1. Clarity of Solution: Technical challenges often come with a clearer solution or a known set of steps to follow. In contrast, adaptive challenges lack a straightforward answer and may require experimentation and learning through trial and error.

2. Resistance to Change: Adaptive challenges typically encounter resistance from individuals or groups within the organization. This resistance stems from the discomfort associated with stepping outside familiar routines and embracing uncertainty. Technical challenges, on the other hand, tend to encounter less resistance, as they focus more on procedural changes versus mindset shifts.

3. Recurring Patterns: Technical challenges may recur due to specific circumstances, but adaptive challenges tend to manifest as recurring patterns or systemic issues deeply embedded within the organization’s culture.

4. Scope of Impact: While technical challenges may impact specific tasks or processes, adaptive challenges typically have a broader scope, affecting organizational culture, leadership dynamics, and stakeholder relationships.

However, knowledge is power. Once you know what type of obstacle you are facing, you can pivot your mindset, goals and methodology to empower yourself and your team. As the educator and originator of experimentalism philosophy, John Dewey, stated: “A problem well stated is a problem half solved.”

Churchill Leadership’s coaches enhance leaders’ understanding of challenge distinctions, enabling them to discern the nature of the obstacles that they encounter. Additionally, Churchill’s offerings aid leaders in exploring various approaches to plan effectively, execute, and evaluate success in addressing those challenges.

Churchill’s Adaptive Challenge Checklist

Adaptive challenges in the corporate workplace are commonplace, and it can be helpful to have a list of questions to help leaders and teams get clarity in order to move forward successfully and experience organizational growth.

We recommend you use these questions collaboratively to get all ideas on the table:

1. How should mindsets, attitudes, and beliefs shift to support the desired changes?

2. What current ways of working hinder progress, and what new approaches are necessary?

3. Where are there gaps in collaboration or isolation hindering progress?

4. Who are the key stakeholders that need to be engaged early and throughout the process?

5. How will creativity, experimentation, and agile learning be encouraged and empowered?

6. What metrics and strategies will ensure sustainable and effective change?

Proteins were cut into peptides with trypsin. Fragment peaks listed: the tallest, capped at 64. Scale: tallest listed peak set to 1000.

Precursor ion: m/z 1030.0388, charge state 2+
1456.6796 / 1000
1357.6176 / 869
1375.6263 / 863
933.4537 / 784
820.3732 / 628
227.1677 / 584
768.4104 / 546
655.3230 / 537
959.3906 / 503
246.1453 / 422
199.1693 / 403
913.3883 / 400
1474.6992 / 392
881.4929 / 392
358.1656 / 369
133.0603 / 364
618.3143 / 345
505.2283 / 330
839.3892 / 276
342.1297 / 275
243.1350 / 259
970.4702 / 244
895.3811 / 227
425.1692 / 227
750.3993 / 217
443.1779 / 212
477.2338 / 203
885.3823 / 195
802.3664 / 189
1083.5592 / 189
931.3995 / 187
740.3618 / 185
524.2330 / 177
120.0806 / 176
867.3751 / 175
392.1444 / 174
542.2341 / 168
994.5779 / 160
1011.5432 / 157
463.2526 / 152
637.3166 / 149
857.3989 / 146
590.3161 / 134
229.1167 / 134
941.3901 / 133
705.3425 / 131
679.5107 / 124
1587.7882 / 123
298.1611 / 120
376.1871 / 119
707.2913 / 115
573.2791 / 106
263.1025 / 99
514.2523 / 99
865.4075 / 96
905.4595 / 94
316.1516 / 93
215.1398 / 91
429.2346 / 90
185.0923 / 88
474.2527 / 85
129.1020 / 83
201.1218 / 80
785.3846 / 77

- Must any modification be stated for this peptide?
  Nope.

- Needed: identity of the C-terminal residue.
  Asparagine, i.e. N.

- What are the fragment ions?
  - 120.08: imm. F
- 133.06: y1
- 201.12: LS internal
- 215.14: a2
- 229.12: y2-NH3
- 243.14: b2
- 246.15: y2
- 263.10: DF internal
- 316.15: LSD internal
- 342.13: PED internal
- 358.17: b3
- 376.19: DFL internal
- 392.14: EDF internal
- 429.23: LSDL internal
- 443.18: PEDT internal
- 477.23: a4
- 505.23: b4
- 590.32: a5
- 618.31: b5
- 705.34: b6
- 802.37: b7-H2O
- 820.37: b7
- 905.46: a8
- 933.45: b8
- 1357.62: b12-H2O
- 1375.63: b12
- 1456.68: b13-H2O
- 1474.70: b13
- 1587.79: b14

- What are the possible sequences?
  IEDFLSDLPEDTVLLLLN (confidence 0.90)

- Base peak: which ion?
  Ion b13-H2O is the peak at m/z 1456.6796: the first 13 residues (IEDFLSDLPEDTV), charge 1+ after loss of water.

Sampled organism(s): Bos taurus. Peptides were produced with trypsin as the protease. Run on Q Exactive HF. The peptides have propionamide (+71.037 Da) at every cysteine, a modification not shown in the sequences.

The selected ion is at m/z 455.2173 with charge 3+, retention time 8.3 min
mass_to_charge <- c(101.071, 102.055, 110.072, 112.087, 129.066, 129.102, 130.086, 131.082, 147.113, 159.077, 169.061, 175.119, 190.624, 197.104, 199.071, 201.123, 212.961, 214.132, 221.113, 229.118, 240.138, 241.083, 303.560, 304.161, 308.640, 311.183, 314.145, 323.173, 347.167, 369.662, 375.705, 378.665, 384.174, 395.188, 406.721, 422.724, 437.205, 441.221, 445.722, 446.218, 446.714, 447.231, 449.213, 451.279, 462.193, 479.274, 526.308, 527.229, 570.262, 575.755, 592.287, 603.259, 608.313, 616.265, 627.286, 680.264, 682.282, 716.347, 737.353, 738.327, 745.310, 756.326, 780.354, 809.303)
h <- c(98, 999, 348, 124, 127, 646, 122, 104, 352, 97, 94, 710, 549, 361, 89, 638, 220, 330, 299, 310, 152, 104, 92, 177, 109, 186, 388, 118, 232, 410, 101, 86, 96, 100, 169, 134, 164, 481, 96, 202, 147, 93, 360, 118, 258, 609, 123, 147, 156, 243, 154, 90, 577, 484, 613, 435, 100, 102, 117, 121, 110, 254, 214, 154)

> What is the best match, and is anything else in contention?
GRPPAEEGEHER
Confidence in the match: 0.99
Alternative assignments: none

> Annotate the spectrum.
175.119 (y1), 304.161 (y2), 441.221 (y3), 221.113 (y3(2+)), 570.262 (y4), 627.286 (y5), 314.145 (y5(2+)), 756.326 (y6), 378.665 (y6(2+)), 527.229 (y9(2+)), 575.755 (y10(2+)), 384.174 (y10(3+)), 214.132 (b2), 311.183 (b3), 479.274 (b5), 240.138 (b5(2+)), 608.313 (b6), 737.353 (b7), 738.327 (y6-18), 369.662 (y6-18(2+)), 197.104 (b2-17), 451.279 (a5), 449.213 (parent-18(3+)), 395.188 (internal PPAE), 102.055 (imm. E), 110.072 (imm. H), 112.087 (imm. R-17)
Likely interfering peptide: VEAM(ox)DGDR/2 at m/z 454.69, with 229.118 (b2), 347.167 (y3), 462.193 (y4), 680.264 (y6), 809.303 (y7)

The Adaptive Challenge Checklist contains a more extensive set of questions that takes you step-by-step through the process of strategically overcoming workplace adaptive challenges. Remember, adaptability and resilience are key when facing adaptive challenges. This checklist is a guide to help leaders and teams navigate through uncertain seasons and situations and drive positive change in the corporate workplace.


Churchill Leadership Group Understands Leadership Challenges

In the dynamic workplace landscape, leadership challenges are inevitable. By discerning between technical and adaptive challenges and employing appropriate strategies to address them, leaders can steer their organizations toward sustainable growth and success.

Embracing the journey of adaptive change – even though it is often more complex – not only fosters resilience and agility, but also paves the way for innovation and continuous improvement. As leaders navigate the waters of uncertainty, it is their ability to adapt and evolve that will ultimately determine their success in charting a course toward a brighter future.

Unlock the full potential of your leaders and team by contacting us today to explore how our coaching and training solutions can help them handle all the challenges thrown their way. Whether your team requires support for technical or adaptive challenges, we are ready to partner with you and empower your organization’s growth.

Jayne Jenkins CEO Churchill Leadership Group, Inc.


Jayne Jenkins is the founder and CEO of Churchill Leadership Group. After 23 years as a seasoned Fortune 500 leadership veteran, working for AstraZeneca and Sanofi-Aventis, Jayne recognized the need to unleash untapped talent in the corporate world. Through her work in the US and Europe, Jayne observed many leaders and teams struggling to reach their full potential. Jayne’s years of corporate experience included building high-performance sales and operations teams, including an organization delivering annual revenue of $600 million.

In 2012, Jayne’s mission was to build a global coaching organization that could partner with corporate and government clients to maximize the talent they are already paying for! Today, Jayne is a certified Executive, Team, Strengths, and Conversational Intelligence® Coach. She proudly leads Churchill’s global team of over 400 coaches and SMEs in North and Latin America, Europe, The Middle East, and the Asia Pacific.